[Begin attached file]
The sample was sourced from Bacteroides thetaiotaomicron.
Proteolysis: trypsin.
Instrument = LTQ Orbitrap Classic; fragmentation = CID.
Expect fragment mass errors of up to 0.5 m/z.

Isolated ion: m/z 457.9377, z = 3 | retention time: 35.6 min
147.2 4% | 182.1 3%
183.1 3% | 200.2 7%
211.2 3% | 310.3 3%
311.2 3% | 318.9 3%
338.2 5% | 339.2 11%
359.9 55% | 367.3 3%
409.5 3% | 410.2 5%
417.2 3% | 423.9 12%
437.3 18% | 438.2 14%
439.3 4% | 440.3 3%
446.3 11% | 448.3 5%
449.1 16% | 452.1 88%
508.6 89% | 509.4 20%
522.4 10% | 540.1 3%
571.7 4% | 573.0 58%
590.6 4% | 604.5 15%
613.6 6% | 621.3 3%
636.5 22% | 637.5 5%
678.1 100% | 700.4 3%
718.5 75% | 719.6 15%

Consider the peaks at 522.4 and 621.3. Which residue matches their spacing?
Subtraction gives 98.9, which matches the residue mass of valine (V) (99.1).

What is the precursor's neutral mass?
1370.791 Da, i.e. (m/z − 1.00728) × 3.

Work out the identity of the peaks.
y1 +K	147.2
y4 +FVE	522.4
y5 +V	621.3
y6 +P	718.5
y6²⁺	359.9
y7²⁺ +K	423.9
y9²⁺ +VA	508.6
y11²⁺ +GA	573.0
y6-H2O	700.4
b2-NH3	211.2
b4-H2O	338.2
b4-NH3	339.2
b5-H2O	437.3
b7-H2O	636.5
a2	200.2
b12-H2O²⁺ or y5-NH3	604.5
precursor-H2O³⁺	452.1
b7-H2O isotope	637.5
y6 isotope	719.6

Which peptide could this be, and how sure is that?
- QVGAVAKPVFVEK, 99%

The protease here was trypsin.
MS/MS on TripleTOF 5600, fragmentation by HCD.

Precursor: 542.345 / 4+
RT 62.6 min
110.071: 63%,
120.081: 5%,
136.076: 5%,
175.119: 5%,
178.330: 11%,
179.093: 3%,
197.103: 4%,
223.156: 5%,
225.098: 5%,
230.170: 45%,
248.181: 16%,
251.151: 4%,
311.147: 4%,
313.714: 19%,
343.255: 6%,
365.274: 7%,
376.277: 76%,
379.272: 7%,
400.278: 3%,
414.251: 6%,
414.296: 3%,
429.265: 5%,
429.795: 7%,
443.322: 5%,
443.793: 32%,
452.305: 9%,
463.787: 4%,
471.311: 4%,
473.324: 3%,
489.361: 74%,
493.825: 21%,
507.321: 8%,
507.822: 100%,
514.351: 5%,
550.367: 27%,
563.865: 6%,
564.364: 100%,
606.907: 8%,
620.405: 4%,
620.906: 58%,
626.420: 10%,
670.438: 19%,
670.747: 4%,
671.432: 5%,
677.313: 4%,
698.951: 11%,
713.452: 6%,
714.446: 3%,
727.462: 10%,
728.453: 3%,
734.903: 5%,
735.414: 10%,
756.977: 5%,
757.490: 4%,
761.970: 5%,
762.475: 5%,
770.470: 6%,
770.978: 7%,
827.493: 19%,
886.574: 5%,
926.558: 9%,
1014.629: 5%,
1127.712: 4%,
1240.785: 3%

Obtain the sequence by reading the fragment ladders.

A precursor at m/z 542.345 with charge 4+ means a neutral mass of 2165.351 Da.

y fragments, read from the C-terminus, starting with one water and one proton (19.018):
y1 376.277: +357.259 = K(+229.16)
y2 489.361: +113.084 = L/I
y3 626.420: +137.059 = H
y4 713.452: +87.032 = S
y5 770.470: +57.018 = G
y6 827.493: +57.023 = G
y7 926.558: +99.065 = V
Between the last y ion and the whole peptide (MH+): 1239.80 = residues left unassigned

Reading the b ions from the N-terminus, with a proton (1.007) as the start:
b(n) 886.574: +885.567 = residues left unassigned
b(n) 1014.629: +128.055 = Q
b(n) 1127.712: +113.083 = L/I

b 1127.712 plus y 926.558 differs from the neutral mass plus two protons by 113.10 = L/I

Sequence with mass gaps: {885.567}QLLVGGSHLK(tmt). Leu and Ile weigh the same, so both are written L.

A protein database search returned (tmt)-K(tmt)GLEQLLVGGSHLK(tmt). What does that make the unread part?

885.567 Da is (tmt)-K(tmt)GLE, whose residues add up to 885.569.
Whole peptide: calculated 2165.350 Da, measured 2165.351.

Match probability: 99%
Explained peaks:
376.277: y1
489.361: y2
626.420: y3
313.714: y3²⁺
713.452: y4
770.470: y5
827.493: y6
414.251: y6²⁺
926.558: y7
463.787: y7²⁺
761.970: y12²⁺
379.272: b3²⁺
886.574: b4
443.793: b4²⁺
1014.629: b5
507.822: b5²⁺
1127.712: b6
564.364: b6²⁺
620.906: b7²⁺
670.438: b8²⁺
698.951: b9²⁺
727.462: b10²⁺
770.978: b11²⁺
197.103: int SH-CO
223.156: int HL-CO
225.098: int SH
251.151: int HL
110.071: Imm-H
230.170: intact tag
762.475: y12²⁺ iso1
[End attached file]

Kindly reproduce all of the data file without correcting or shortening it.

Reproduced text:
The sample was sourced from Bacteroides thetaiotaomicron.
Proteolysis: trypsin.
Instrument = LTQ Orbitrap Classic; fragmentation = CID.
Expect fragment mass errors of up to 0.5 m/z.

Isolated ion: m/z 457.9377, z = 3 | retention time: 35.6 min
147.2 4% | 182.1 3%
183.1 3% | 200.2 7%
211.2 3% | 310.3 3%
311.2 3% | 318.9 3%
338.2 5% | 339.2 11%
359.9 55% | 367.3 3%
409.5 3% | 410.2 5%
417.2 3% | 423.9 12%
437.3 18% | 438.2 14%
439.3 4% | 440.3 3%
446.3 11% | 448.3 5%
449.1 16% | 452.1 88%
508.6 89% | 509.4 20%
522.4 10% | 540.1 3%
571.7 4% | 573.0 58%
590.6 4% | 604.5 15%
613.6 6% | 621.3 3%
636.5 22% | 637.5 5%
678.1 100% | 700.4 3%
718.5 75% | 719.6 15%

Consider the peaks at 522.4 and 621.3. Which residue matches their spacing?
Subtraction gives 98.9, which matches the residue mass of valine (V) (99.1).

What is the precursor's neutral mass?
1370.791 Da, i.e. (m/z − 1.00728) × 3.

Work out the identity of the peaks.
y1 +K	147.2
y4 +FVE	522.4
y5 +V	621.3
y6 +P	718.5
y6²⁺	359.9
y7²⁺ +K	423.9
y9²⁺ +VA	508.6
y11²⁺ +GA	573.0
y6-H2O	700.4
b2-NH3	211.2
b4-H2O	338.2
b4-NH3	339.2
b5-H2O	437.3
b7-H2O	636.5
a2	200.2
b12-H2O²⁺ or y5-NH3	604.5
precursor-H2O³⁺	452.1
b7-H2O isotope	637.5
y6 isotope	719.6

Which peptide could this be, and how sure is that?
- QVGAVAKPVFVEK, 99%

The protease here was trypsin.
MS/MS on TripleTOF 5600, fragmentation by HCD.

Precursor: 542.345 / 4+
RT 62.6 min
110.071: 63%,
120.081: 5%,
136.076: 5%,
175.119: 5%,
178.330: 11%,
179.093: 3%,
197.103: 4%,
223.156: 5%,
225.098: 5%,
230.170: 45%,
248.181: 16%,
251.151: 4%,
311.147: 4%,
313.714: 19%,
343.255: 6%,
365.274: 7%,
376.277: 76%,
379.272: 7%,
400.278: 3%,
414.251: 6%,
414.296: 3%,
429.265: 5%,
429.795: 7%,
443.322: 5%,
443.793: 32%,
452.305: 9%,
463.787: 4%,
471.311: 4%,
473.324: 3%,
489.361: 74%,
493.825: 21%,
507.321: 8%,
507.822: 100%,
514.351: 5%,
550.367: 27%,
563.865: 6%,
564.364: 100%,
606.907: 8%,
620.405: 4%,
620.906: 58%,
626.420: 10%,
670.438: 19%,
670.747: 4%,
671.432: 5%,
677.313: 4%,
698.951: 11%,
713.452: 6%,
714.446: 3%,
727.462: 10%,
728.453: 3%,
734.903: 5%,
735.414: 10%,
756.977: 5%,
757.490: 4%,
761.970: 5%,
762.475: 5%,
770.470: 6%,
770.978: 7%,
827.493: 19%,
886.574: 5%,
926.558: 9%,
1014.629: 5%,
1127.712: 4%,
1240.785: 3%

Obtain the sequence by reading the fragment ladders.

A precursor at m/z 542.345 with charge 4+ means a neutral mass of 2165.351 Da.

y fragments, read from the C-terminus, starting with one water and one proton (19.018):
y1 376.277: +357.259 = K(+229.16)
y2 489.361: +113.084 = L/I
y3 626.420: +137.059 = H
y4 713.452: +87.032 = S
y5 770.470: +57.018 = G
y6 827.493: +57.023 = G
y7 926.558: +99.065 = V
Between the last y ion and the whole peptide (MH+): 1239.80 = residues left unassigned

Reading the b ions from the N-terminus, with a proton (1.007) as the start:
b(n) 886.574: +885.567 = residues left unassigned
b(n) 1014.629: +128.055 = Q
b(n) 1127.712: +113.083 = L/I

b 1127.712 plus y 926.558 differs from the neutral mass plus two protons by 113.10 = L/I

Sequence with mass gaps: {885.567}QLLVGGSHLK(tmt). Leu and Ile weigh the same, so both are written L.

A protein database search returned (tmt)-K(tmt)GLEQLLVGGSHLK(tmt). What does that make the unread part?

885.567 Da is (tmt)-K(tmt)GLE, whose residues add up to 885.569.
Whole peptide: calculated 2165.350 Da, measured 2165.351.

Match probability: 99%
Explained peaks:
376.277: y1
489.361: y2
626.420: y3
313.714: y3²⁺
713.452: y4
770.470: y5
827.493: y6
414.251: y6²⁺
926.558: y7
463.787: y7²⁺
761.970: y12²⁺
379.272: b3²⁺
886.574: b4
443.793: b4²⁺
1014.629: b5
507.822: b5²⁺
1127.712: b6
564.364: b6²⁺
620.906: b7²⁺
670.438: b8²⁺
698.951: b9²⁺
727.462: b10²⁺
770.978: b11²⁺
197.103: int SH-CO
223.156: int HL-CO
225.098: int SH
251.151: int HL
110.071: Imm-H
230.170: intact tag
762.475: y12²⁺ iso1